Posts Tagged ‘command line’

Command Line vs the Editor

May 10, 2015

Which Editor matters, in this case it’s Emacs.

Because emacs has a different view of the world.  The editor is not yet-another-command-line tool. No, the editor is the environment. The past year has been real growth for my editing, command tool writing.   Shell Functions has been out there for a few years now, and upgrading it, rather how, which way to go is my current challenge. But that’s another story.

My current challenge: do I work principally from the command line vs inside an editor.   The standard answer:  “It depends”.

But now the answer is taking shape.   When editing text, this blog being an exception, the answer is “in the editor”.  The routine tasks are, the diary, the analemma project, the software diary, my story, quotes from diogenes small, etc..  I break out to the command line when I’m doing “my business”:  my expense tracking, my stock-watching, my shell-curating…

Most recently, however, I’ve moved my expense tracking back online.   I’d used gnucash a few years ago.  With a new iMac, I figured it time to take another look.  Sorry gnu-bies.   The online connection is still as confusing as it was in ’13.   So, that cuts into the tool development.  Another bit of the toolshed is closing:  my “MarkApp”.  I’d developed a Markdown wrapper to add “include file” and “table of contents” features.   Time to trash that as well.   The surviving local tool work is now based around /rdb, “the Unix Relational Database Management” brought to us by Manis, Schaefer, and Jorgenson near 30 yrs ago.  But that’s another story.   What’s happened with Markdown?

I was introduced to Markdown while writing the book.  It’s a clean way to produce HTML documents, from a simple, almost syntax-free editor.   The core idea from markdown is “you should be able to use a readable text document to produce a nicely formatted (in this case HTML) document”.  Standard things like section headers, lists are easy.  Importantly hypertext links have as low a learning curve as necessary, with convenient features to produce references.  This served me well for the few years since writing the book.   As a matter of fact it got me to eschew my original idea, “THT” Tcl HyperText.   So, time to take these two down from GIthub:  Tht and MarkApp.    But, lurking in the background, I’d had an experience with OrgMode,  mostly as t GTD (Getting Things Done) tool.    Not that I’d ever been a great “todo” user.   But occasionally thumbing thru the OrgMode manuals, _and_ importantly keeping a up-to-date copy of emacs handy, I was challenged to see more of what’s there.

OrgMode is doing itself a favor by moving away from the GTD focus and aim for the note-taking focus.   it’s TODO idea follows, rather than precedes note-taking.   Approached that way, it is much more widely useful.  And with that, is Markdown’ denouement.   For me, now,  OrgMode’s most important feature is its “export” feature.   Foremost is the HTML export, since that avoids the need to use Markdown.  But, it also has a Markdown feature, which I’ll use when it’s time to work on the book.  There are a handful of others, interestingly LaTex, PDF, ODF, but that’s another story.   The real reason it captured my attention is it’s ability to open and close on an outline.   For example, here’s the current section of my diary:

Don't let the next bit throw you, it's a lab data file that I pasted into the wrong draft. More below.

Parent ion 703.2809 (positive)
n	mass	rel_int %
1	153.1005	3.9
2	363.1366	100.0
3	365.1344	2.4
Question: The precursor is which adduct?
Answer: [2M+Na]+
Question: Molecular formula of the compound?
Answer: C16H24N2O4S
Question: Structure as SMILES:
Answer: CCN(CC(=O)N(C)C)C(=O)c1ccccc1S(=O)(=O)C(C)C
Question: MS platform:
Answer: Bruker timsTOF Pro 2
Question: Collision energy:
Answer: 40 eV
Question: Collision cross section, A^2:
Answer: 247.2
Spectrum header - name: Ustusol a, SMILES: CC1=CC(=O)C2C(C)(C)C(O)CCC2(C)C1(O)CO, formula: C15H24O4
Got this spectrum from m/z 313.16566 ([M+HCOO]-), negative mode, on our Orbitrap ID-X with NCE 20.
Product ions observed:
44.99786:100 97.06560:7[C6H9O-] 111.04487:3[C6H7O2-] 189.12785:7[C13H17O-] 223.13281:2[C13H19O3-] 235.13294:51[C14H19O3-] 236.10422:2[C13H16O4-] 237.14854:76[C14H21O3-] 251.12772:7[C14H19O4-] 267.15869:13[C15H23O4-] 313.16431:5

* 2015
** July 2015...
** June 2015...
** May 2015...
| sun | mon | tue | wed | thu | fri | sat |
|-----+-----+-----+-----+-----+-----+-----|
|     |     |     |     |     |   1 |   2 |
|   3 |   4 |   5 |   6 |   7 |   8 |   9 |
|  10 |  11 |  12 |  13 |  14 |  15 |  16 |
|  17 |  18 |  19 |  20 |  21 |  22 |  23 |
|  24 |  25 |  26 |  27 |  28 |  29 |  30 |
|  31 |     |     |     |     |     |     |
     
*** Nextday
*** Saturday, 9th :chip:katie:

Today we go to Chip's to see Reese play baseball and _maybe_ bbq

A number of feauturea are evident:

  • The outline with leading *s allows TABbing in to show the contents of the current level, and
  • The trailing … in each headline indicates there is hidden hidden content below, which a TAB exposes
  • Self-formatting tables allow easy creation of calendars, for example.
  • Tags are appended to “headline”s (with *s) between “:”s, e.g. the two tags in the example are “chip” and “katie”, two of our three children.

Another reason the text editor is a big deal for me: the editor in this and most media sites I’m familiar with has gratuitous behaviors. In this case, it insisted in placing either the closing CODE or PRE tags on the first blank line after the opening tag.

So, this will be an occasional stop for me.  My blogging will take place in a much friendlier editor